Fishnets: Waxing Philosophical
The more sophisticated the netting, naturally the greater the threat to sea life. Given its strong capacity and relatively homogeneous targets, the introduction of encirclement fishing with large-scale nets has posed a threat to the very survival of marine life.
Nets used for pond fishing, described above, is also an example. A wide net with fine mesh used in a small pond is capable of thoroughly trawling the very bottom of the enclosure and exhausting its supply of fish in one go. This is just short of draining a pond in order to catch all its fish!
In fact, the ancients long ago noted that man’s knowledge of fishnet fabrication put them at odds with Nature. Thus the adage “To catch all in one sweep of the net” was born, the wise retort being “Never cast a net of hole-free mesh.”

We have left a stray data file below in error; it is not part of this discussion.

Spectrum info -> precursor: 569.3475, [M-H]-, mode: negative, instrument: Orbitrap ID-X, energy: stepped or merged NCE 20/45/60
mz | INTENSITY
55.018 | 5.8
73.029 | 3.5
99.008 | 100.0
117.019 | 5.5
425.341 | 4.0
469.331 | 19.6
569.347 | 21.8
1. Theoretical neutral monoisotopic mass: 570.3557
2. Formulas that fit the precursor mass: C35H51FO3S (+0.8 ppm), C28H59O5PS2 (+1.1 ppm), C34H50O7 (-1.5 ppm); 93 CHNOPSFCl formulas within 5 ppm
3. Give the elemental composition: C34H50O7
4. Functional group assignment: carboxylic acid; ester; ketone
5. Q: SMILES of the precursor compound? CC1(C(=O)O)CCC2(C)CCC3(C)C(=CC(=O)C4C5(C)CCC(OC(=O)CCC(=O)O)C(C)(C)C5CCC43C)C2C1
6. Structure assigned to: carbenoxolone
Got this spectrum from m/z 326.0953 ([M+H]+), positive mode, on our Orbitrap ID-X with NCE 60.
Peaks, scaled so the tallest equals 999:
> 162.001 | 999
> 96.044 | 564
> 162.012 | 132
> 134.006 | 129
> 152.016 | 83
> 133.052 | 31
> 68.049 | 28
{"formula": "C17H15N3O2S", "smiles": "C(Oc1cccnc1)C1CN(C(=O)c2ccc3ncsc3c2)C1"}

In ancient times hunting and fishing were not considered distinct activities. Targets for nets weren’t just marine life; they included animals in the mountains and birds in the forests. In the face of this dragnet covering the air and the land, man’s prey had nowhere to flee. However, the man-made disasters suffered by other living creatures will eventually be visited upon mankind itself. It is said that Confucius always “fished with fishing rod, not a fishnet,” a sign of his moral decency.
The first person to apply the lesson of the overuse of fishnets to the field of human governance was Li Ge, who held the office of Historian of the State of Lu during the Spring and Autumn Period (770–476 BC). Lige’s